Summary (Masterplots, Fourth Edition)
Michael Kohlhaas, a horse dealer from Brandenburg, is on his way to sell some of his fine horses when he is stopped at Tronka castle in the neighboring state of Saxony. He is asked to pay a toll and show a pass before proceeding—a requirement he has not had to satisfy on seventeen previous trips. Leaving his groom Herse and two horses as security, Kohlhaas goes to Dresden, capital of Saxony, where he is given a pass, though no pass is required. He returns to the castle to find his horses emaciated, and he learns that his groom has been beaten and chased away. Determined to find justice for himself and other travelers, he rides home to question his groom; if the groom was at fault, he is prepared to forfeit the horses.
Kohlhaas finds that Herse has been badly injured and his horses were mistreated. He returns to Dresden to file suit against the castle owner, Wenzel von Tronka, asking that the knight be punished, that the horses be restored to health, and that he be compensated for damages done to him and his groom. The suit is dismissed because two relatives of Tronka have influence at court. Kohlhaas is advised to negotiate with Tronka for return of the horses without seeking further legal action.
Kohlhaas decides to sell his properties as he plans his next course of action. He tells his anxious wife Lisbeth that he will present his complaint to the Saxon ruler in person, but he accepts her offer to hand his petition to the elector of...
(The entire section is 991 words.)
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Summary (Magill's Survey of World Literature, Revised Edition)
It was this novella that originally established Kleist as a major writer. Its focus is a sober and determined Michael Kohlhaas, who struggles to pursue justice in a thicket of complicating circumstances and conflicting jurisdictions of power. The historical chronicle that Kleist used includes the unfair confiscation of Kohlhaas’s two horses, the difficulties Kohlhaas has in obtaining legal redress, his meeting with Martin Luther, and the attempt to burn down Wittenberg. Many other realistic details are anchored in sixteenth century German politics and feudal society. The enigma the story poses is: How can a decent, honest man become a robber and a murderer?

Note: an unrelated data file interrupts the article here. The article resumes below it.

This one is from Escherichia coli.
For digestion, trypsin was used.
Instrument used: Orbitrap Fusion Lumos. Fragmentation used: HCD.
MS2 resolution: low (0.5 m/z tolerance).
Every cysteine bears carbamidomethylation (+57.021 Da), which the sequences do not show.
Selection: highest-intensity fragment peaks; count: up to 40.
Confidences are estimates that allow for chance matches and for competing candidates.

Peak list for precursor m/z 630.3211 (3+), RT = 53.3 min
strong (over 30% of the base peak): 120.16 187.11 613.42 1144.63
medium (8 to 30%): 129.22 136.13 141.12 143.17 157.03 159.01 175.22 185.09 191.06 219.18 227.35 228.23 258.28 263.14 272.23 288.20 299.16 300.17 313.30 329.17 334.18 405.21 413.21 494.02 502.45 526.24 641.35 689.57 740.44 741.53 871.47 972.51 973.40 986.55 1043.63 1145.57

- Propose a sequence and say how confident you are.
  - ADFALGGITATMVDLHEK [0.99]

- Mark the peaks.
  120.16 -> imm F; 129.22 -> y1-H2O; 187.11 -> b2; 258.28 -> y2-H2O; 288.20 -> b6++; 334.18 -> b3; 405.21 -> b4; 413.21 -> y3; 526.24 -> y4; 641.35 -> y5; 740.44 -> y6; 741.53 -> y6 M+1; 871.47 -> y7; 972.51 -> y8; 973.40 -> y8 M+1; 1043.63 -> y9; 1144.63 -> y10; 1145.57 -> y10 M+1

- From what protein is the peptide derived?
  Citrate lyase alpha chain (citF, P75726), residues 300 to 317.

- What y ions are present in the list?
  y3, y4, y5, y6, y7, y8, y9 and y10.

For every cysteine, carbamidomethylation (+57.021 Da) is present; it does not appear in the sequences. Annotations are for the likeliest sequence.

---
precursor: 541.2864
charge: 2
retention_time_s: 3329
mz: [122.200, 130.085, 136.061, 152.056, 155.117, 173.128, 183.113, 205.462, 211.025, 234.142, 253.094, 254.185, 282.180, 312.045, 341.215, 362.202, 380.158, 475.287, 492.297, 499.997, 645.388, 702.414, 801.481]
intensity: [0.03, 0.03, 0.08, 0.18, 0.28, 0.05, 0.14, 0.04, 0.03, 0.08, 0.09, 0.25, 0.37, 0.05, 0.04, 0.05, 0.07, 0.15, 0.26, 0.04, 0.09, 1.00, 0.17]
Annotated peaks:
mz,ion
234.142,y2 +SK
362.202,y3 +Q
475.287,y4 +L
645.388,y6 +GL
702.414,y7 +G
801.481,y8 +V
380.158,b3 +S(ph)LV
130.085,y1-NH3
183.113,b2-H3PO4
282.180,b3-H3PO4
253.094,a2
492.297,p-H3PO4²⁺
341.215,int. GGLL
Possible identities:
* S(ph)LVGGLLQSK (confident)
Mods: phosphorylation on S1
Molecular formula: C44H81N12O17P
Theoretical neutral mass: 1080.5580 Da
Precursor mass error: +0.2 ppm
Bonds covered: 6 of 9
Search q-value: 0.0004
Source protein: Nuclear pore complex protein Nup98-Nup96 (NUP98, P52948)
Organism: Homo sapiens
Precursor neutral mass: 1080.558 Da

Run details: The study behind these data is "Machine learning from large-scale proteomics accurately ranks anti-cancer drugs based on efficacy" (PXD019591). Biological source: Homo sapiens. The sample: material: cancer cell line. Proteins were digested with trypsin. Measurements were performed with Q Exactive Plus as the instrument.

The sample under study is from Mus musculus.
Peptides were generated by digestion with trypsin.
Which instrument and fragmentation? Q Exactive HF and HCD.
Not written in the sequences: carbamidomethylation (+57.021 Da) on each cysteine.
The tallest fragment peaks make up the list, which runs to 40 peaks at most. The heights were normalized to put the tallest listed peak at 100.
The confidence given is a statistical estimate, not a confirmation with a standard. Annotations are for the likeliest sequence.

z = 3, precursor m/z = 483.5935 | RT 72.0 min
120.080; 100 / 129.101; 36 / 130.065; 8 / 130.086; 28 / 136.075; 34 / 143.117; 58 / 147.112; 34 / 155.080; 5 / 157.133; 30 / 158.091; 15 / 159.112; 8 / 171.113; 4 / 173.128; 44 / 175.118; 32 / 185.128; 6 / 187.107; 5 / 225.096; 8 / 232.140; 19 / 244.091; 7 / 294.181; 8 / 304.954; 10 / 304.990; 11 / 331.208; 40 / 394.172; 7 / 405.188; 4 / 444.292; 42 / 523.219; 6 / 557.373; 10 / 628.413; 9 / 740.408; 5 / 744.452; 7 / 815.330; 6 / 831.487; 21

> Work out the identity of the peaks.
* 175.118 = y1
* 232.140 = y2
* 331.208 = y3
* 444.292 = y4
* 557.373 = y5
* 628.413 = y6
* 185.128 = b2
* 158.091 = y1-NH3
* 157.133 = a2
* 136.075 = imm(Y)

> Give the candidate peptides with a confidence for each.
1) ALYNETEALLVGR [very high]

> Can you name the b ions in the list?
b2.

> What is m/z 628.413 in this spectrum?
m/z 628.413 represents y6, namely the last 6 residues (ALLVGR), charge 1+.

The first segment of the story shows how an innocent upstanding citizen, like Kohlhaas, is susceptible to unfair treatment by noblemen, despite his circumspection and patience. Junker von Tronka acts arbitrarily and cruelly by abusing Kohlhaas’s horses and severely beating Kohlhaas’s loyal groom. Kohlhaas demands justice publicly because many others have, like him, suffered under this junker’s misrule. Getting no satisfaction in the Saxon courts, Kohlhaas appeals to the elector of Brandenburg. The first case is dismissed because of the intervention of powerful aristocrats; the second is handled by a chancellor, who, since he was related to the junker by marriage, takes no action. In both instances, Kohlhaas is advised not to pursue this issue any further in the courts.
In the next...
(The entire section is 541 words.)